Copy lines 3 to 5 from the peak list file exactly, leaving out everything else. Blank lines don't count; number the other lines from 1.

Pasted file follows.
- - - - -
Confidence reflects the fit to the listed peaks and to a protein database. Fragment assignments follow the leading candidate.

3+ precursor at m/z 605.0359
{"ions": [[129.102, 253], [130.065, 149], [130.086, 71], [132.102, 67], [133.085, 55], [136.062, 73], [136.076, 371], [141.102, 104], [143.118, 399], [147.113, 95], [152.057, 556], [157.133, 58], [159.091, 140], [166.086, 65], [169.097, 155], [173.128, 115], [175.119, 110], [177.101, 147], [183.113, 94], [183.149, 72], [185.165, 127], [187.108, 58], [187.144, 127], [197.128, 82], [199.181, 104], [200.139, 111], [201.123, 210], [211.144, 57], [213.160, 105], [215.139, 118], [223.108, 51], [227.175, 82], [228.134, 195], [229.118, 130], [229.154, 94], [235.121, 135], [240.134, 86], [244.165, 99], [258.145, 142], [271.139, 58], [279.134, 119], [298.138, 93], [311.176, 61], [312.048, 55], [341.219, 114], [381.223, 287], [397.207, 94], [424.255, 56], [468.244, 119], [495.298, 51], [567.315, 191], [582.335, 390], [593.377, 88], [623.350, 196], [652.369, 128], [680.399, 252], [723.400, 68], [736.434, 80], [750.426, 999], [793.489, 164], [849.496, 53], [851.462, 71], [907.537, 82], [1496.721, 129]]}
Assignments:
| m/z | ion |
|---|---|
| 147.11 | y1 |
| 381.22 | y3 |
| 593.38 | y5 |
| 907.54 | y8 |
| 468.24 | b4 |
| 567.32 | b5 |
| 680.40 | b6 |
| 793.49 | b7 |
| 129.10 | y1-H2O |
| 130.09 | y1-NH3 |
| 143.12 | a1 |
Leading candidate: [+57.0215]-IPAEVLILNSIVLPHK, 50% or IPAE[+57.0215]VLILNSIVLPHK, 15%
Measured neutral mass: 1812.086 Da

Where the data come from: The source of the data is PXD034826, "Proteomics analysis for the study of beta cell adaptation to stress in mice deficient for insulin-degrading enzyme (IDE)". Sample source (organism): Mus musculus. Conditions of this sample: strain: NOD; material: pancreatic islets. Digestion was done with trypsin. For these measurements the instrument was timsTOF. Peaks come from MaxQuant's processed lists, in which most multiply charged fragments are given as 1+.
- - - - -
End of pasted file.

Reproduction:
{"ions": [[129.102, 253], [130.065, 149], [130.086, 71], [132.102, 67], [133.085, 55], [136.062, 73], [136.076, 371], [141.102, 104], [143.118, 399], [147.113, 95], [152.057, 556], [157.133, 58], [159.091, 140], [166.086, 65], [169.097, 155], [173.128, 115], [175.119, 110], [177.101, 147], [183.113, 94], [183.149, 72], [185.165, 127], [187.108, 58], [187.144, 127], [197.128, 82], [199.181, 104], [200.139, 111], [201.123, 210], [211.144, 57], [213.160, 105], [215.139, 118], [223.108, 51], [227.175, 82], [228.134, 195], [229.118, 130], [229.154, 94], [235.121, 135], [240.134, 86], [244.165, 99], [258.145, 142], [271.139, 58], [279.134, 119], [298.138, 93], [311.176, 61], [312.048, 55], [341.219, 114], [381.223, 287], [397.207, 94], [424.255, 56], [468.244, 119], [495.298, 51], [567.315, 191], [582.335, 390], [593.377, 88], [623.350, 196], [652.369, 128], [680.399, 252], [723.400, 68], [736.434, 80], [750.426, 999], [793.489, 164], [849.496, 53], [851.462, 71], [907.537, 82], [1496.721, 129]]}
Assignments:
| m/z | ion |